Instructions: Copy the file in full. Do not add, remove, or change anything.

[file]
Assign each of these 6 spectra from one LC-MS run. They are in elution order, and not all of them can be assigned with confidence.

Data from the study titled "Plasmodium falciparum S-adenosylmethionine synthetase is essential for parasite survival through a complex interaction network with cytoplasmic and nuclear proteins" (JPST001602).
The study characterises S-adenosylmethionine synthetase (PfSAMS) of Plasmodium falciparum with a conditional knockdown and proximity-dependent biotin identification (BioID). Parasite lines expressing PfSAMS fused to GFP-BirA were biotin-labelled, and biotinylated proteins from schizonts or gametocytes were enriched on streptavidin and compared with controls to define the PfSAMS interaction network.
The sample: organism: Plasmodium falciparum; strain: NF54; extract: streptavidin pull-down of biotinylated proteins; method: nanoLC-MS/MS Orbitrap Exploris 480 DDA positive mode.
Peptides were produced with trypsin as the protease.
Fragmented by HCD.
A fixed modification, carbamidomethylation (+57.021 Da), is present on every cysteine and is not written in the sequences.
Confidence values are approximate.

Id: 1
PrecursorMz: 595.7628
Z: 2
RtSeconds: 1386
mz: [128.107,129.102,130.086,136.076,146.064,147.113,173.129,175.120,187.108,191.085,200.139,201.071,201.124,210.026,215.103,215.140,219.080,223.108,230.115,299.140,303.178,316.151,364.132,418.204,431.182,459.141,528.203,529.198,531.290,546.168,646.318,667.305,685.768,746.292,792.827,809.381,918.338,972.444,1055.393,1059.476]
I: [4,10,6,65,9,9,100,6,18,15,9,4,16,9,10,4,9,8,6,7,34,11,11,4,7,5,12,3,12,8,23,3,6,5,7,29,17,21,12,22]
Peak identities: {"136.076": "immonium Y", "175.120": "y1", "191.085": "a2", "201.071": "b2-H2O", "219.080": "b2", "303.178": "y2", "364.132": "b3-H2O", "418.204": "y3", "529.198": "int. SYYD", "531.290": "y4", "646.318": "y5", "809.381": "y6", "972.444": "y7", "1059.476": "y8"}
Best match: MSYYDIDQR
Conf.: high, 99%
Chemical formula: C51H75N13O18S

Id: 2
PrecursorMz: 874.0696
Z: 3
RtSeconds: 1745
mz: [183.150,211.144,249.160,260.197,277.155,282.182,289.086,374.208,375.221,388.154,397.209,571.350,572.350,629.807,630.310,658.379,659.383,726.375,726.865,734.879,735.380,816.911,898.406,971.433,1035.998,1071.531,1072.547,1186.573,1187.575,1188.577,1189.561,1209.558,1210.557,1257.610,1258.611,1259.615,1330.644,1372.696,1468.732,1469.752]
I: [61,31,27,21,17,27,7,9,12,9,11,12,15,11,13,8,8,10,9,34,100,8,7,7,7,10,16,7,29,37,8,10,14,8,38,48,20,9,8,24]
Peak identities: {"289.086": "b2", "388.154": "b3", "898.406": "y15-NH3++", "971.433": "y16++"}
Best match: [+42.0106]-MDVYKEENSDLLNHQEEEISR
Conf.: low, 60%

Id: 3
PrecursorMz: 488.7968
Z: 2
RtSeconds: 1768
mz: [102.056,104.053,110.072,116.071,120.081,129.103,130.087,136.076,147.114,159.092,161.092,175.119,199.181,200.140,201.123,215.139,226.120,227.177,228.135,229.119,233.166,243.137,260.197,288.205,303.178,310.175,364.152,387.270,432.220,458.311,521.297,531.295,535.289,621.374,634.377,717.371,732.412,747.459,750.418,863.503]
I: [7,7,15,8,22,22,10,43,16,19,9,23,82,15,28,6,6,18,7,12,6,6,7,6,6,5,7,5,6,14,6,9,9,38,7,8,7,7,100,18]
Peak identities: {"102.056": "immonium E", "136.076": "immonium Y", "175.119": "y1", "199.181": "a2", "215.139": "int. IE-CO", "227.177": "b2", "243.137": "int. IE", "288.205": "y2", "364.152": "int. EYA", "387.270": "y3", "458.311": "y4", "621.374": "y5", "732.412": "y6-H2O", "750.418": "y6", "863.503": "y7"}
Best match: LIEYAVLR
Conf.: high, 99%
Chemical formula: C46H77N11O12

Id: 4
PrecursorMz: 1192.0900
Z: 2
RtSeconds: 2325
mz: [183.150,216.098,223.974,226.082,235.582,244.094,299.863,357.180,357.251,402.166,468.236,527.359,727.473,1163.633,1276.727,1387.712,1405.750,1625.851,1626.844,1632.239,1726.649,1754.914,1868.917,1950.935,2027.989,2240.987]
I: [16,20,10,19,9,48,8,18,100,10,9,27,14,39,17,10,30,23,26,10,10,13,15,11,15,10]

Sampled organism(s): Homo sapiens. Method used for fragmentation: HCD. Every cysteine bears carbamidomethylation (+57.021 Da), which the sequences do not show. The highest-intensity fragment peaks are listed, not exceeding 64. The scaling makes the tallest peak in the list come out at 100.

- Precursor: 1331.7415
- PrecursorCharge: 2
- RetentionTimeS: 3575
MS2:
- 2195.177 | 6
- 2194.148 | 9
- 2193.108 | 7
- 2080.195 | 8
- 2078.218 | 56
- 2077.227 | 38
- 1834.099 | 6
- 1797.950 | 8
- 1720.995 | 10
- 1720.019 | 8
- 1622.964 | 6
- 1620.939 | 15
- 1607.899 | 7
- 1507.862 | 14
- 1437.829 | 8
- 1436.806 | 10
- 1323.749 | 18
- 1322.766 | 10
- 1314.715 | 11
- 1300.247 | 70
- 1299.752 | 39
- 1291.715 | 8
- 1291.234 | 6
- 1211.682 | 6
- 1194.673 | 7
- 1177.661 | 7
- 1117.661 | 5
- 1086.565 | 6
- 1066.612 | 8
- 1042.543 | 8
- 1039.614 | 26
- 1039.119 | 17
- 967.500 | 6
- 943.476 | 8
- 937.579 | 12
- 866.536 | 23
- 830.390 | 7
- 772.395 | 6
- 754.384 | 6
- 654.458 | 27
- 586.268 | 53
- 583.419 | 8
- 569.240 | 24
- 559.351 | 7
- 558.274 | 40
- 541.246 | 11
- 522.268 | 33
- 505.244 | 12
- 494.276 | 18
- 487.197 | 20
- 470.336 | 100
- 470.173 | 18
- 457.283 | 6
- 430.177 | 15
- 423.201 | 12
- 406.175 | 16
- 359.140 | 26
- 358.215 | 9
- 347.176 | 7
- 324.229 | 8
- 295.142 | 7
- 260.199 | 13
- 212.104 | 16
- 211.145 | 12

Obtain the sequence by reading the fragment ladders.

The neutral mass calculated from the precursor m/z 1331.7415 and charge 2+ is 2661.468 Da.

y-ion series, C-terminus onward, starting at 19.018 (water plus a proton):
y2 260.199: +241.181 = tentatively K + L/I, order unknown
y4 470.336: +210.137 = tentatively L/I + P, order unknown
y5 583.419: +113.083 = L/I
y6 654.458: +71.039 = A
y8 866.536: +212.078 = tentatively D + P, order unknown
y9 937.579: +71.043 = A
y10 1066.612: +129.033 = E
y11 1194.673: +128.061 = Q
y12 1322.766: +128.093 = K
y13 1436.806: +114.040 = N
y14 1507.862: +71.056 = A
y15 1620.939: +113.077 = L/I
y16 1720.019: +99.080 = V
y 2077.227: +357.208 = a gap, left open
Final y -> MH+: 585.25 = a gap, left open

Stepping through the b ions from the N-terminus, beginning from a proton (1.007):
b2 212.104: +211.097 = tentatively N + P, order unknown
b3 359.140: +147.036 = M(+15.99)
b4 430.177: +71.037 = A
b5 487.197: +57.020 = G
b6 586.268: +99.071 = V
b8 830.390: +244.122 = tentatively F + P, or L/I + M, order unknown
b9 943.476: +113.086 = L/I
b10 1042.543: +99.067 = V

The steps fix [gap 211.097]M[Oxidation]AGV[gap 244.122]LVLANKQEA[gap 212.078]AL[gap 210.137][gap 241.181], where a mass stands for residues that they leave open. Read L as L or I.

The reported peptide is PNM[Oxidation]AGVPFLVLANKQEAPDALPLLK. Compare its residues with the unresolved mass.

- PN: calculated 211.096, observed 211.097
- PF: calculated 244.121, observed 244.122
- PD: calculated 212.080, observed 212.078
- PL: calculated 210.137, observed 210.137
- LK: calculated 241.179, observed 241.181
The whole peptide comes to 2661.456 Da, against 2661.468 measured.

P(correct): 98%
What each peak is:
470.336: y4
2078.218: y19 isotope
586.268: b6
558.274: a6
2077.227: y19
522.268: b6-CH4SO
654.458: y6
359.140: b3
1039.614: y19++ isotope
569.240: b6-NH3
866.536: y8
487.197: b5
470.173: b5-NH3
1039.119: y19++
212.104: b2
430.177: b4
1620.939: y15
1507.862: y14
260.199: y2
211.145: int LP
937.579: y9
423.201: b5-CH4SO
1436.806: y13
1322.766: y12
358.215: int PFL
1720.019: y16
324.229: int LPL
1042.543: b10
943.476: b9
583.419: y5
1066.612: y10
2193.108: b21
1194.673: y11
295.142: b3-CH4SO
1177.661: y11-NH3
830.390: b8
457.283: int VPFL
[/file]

Assign each of these 6 spectra from one LC-MS run. They are in elution order, and not all of them can be assigned with confidence.

Data from the study titled "Plasmodium falciparum S-adenosylmethionine synthetase is essential for parasite survival through a complex interaction network with cytoplasmic and nuclear proteins" (JPST001602).
The study characterises S-adenosylmethionine synthetase (PfSAMS) of Plasmodium falciparum with a conditional knockdown and proximity-dependent biotin identification (BioID). Parasite lines expressing PfSAMS fused to GFP-BirA were biotin-labelled, and biotinylated proteins from schizonts or gametocytes were enriched on streptavidin and compared with controls to define the PfSAMS interaction network.
The sample: organism: Plasmodium falciparum; strain: NF54; extract: streptavidin pull-down of biotinylated proteins; method: nanoLC-MS/MS Orbitrap Exploris 480 DDA positive mode.
Peptides were produced with trypsin as the protease.
Fragmented by HCD.
A fixed modification, carbamidomethylation (+57.021 Da), is present on every cysteine and is not written in the sequences.
Confidence values are approximate.

Id: 1
PrecursorMz: 595.7628
Z: 2
RtSeconds: 1386
mz: [128.107,129.102,130.086,136.076,146.064,147.113,173.129,175.120,187.108,191.085,200.139,201.071,201.124,210.026,215.103,215.140,219.080,223.108,230.115,299.140,303.178,316.151,364.132,418.204,431.182,459.141,528.203,529.198,531.290,546.168,646.318,667.305,685.768,746.292,792.827,809.381,918.338,972.444,1055.393,1059.476]
I: [4,10,6,65,9,9,100,6,18,15,9,4,16,9,10,4,9,8,6,7,34,11,11,4,7,5,12,3,12,8,23,3,6,5,7,29,17,21,12,22]
Peak identities: {"136.076": "immonium Y", "175.120": "y1", "191.085": "a2", "201.071": "b2-H2O", "219.080": "b2", "303.178": "y2", "364.132": "b3-H2O", "418.204": "y3", "529.198": "int. SYYD", "531.290": "y4", "646.318": "y5", "809.381": "y6", "972.444": "y7", "1059.476": "y8"}
Best match: MSYYDIDQR
Conf.: high, 99%
Chemical formula: C51H75N13O18S

Id: 2
PrecursorMz: 874.0696
Z: 3
RtSeconds: 1745
mz: [183.150,211.144,249.160,260.197,277.155,282.182,289.086,374.208,375.221,388.154,397.209,571.350,572.350,629.807,630.310,658.379,659.383,726.375,726.865,734.879,735.380,816.911,898.406,971.433,1035.998,1071.531,1072.547,1186.573,1187.575,1188.577,1189.561,1209.558,1210.557,1257.610,1258.611,1259.615,1330.644,1372.696,1468.732,1469.752]
I: [61,31,27,21,17,27,7,9,12,9,11,12,15,11,13,8,8,10,9,34,100,8,7,7,7,10,16,7,29,37,8,10,14,8,38,48,20,9,8,24]
Peak identities: {"289.086": "b2", "388.154": "b3", "898.406": "y15-NH3++", "971.433": "y16++"}
Best match: [+42.0106]-MDVYKEENSDLLNHQEEEISR
Conf.: low, 60%

Id: 3
PrecursorMz: 488.7968
Z: 2
RtSeconds: 1768
mz: [102.056,104.053,110.072,116.071,120.081,129.103,130.087,136.076,147.114,159.092,161.092,175.119,199.181,200.140,201.123,215.139,226.120,227.177,228.135,229.119,233.166,243.137,260.197,288.205,303.178,310.175,364.152,387.270,432.220,458.311,521.297,531.295,535.289,621.374,634.377,717.371,732.412,747.459,750.418,863.503]
I: [7,7,15,8,22,22,10,43,16,19,9,23,82,15,28,6,6,18,7,12,6,6,7,6,6,5,7,5,6,14,6,9,9,38,7,8,7,7,100,18]
Peak identities: {"102.056": "immonium E", "136.076": "immonium Y", "175.119": "y1", "199.181": "a2", "215.139": "int. IE-CO", "227.177": "b2", "243.137": "int. IE", "288.205": "y2", "364.152": "int. EYA", "387.270": "y3", "458.311": "y4", "621.374": "y5", "732.412": "y6-H2O", "750.418": "y6", "863.503": "y7"}
Best match: LIEYAVLR
Conf.: high, 99%
Chemical formula: C46H77N11O12

Id: 4
PrecursorMz: 1192.0900
Z: 2
RtSeconds: 2325
mz: [183.150,216.098,223.974,226.082,235.582,244.094,299.863,357.180,357.251,402.166,468.236,527.359,727.473,1163.633,1276.727,1387.712,1405.750,1625.851,1626.844,1632.239,1726.649,1754.914,1868.917,1950.935,2027.989,2240.987]
I: [16,20,10,19,9,48,8,18,100,10,9,27,14,39,17,10,30,23,26,10,10,13,15,11,15,10]

Sampled organism(s): Homo sapiens. Method used for fragmentation: HCD. Every cysteine bears carbamidomethylation (+57.021 Da), which the sequences do not show. The highest-intensity fragment peaks are listed, not exceeding 64. The scaling makes the tallest peak in the list come out at 100.

- Precursor: 1331.7415
- PrecursorCharge: 2
- RetentionTimeS: 3575
MS2:
- 2195.177 | 6
- 2194.148 | 9
- 2193.108 | 7
- 2080.195 | 8
- 2078.218 | 56
- 2077.227 | 38
- 1834.099 | 6
- 1797.950 | 8
- 1720.995 | 10
- 1720.019 | 8
- 1622.964 | 6
- 1620.939 | 15
- 1607.899 | 7
- 1507.862 | 14
- 1437.829 | 8
- 1436.806 | 10
- 1323.749 | 18
- 1322.766 | 10
- 1314.715 | 11
- 1300.247 | 70
- 1299.752 | 39
- 1291.715 | 8
- 1291.234 | 6
- 1211.682 | 6
- 1194.673 | 7
- 1177.661 | 7
- 1117.661 | 5
- 1086.565 | 6
- 1066.612 | 8
- 1042.543 | 8
- 1039.614 | 26
- 1039.119 | 17
- 967.500 | 6
- 943.476 | 8
- 937.579 | 12
- 866.536 | 23
- 830.390 | 7
- 772.395 | 6
- 754.384 | 6
- 654.458 | 27
- 586.268 | 53
- 583.419 | 8
- 569.240 | 24
- 559.351 | 7
- 558.274 | 40
- 541.246 | 11
- 522.268 | 33
- 505.244 | 12
- 494.276 | 18
- 487.197 | 20
- 470.336 | 100
- 470.173 | 18
- 457.283 | 6
- 430.177 | 15
- 423.201 | 12
- 406.175 | 16
- 359.140 | 26
- 358.215 | 9
- 347.176 | 7
- 324.229 | 8
- 295.142 | 7
- 260.199 | 13
- 212.104 | 16
- 211.145 | 12

Obtain the sequence by reading the fragment ladders.

The neutral mass calculated from the precursor m/z 1331.7415 and charge 2+ is 2661.468 Da.

y-ion series, C-terminus onward, starting at 19.018 (water plus a proton):
y2 260.199: +241.181 = tentatively K + L/I, order unknown
y4 470.336: +210.137 = tentatively L/I + P, order unknown
y5 583.419: +113.083 = L/I
y6 654.458: +71.039 = A
y8 866.536: +212.078 = tentatively D + P, order unknown
y9 937.579: +71.043 = A
y10 1066.612: +129.033 = E
y11 1194.673: +128.061 = Q
y12 1322.766: +128.093 = K
y13 1436.806: +114.040 = N
y14 1507.862: +71.056 = A
y15 1620.939: +113.077 = L/I
y16 1720.019: +99.080 = V
y 2077.227: +357.208 = a gap, left open
Final y -> MH+: 585.25 = a gap, left open

Stepping through the b ions from the N-terminus, beginning from a proton (1.007):
b2 212.104: +211.097 = tentatively N + P, order unknown
b3 359.140: +147.036 = M(+15.99)
b4 430.177: +71.037 = A
b5 487.197: +57.020 = G
b6 586.268: +99.071 = V
b8 830.390: +244.122 = tentatively F + P, or L/I + M, order unknown
b9 943.476: +113.086 = L/I
b10 1042.543: +99.067 = V

The steps fix [gap 211.097]M[Oxidation]AGV[gap 244.122]LVLANKQEA[gap 212.078]AL[gap 210.137][gap 241.181], where a mass stands for residues that they leave open. Read L as L or I.

The reported peptide is PNM[Oxidation]AGVPFLVLANKQEAPDALPLLK. Compare its residues with the unresolved mass.

- PN: calculated 211.096, observed 211.097
- PF: calculated 244.121, observed 244.122
- PD: calculated 212.080, observed 212.078
- PL: calculated 210.137, observed 210.137
- LK: calculated 241.179, observed 241.181
The whole peptide comes to 2661.456 Da, against 2661.468 measured.

P(correct): 98%
What each peak is:
470.336: y4
2078.218: y19 isotope
586.268: b6
558.274: a6
2077.227: y19
522.268: b6-CH4SO
654.458: y6
359.140: b3
1039.614: y19++ isotope
569.240: b6-NH3
866.536: y8
487.197: b5
470.173: b5-NH3
1039.119: y19++
212.104: b2
430.177: b4
1620.939: y15
1507.862: y14
260.199: y2
211.145: int LP
937.579: y9
423.201: b5-CH4SO
1436.806: y13
1322.766: y12
358.215: int PFL
1720.019: y16
324.229: int LPL
1042.543: b10
943.476: b9
583.419: y5
1066.612: y10
2193.108: b21
1194.673: y11
295.142: b3-CH4SO
1177.661: y11-NH3
830.390: b8
457.283: int VPFL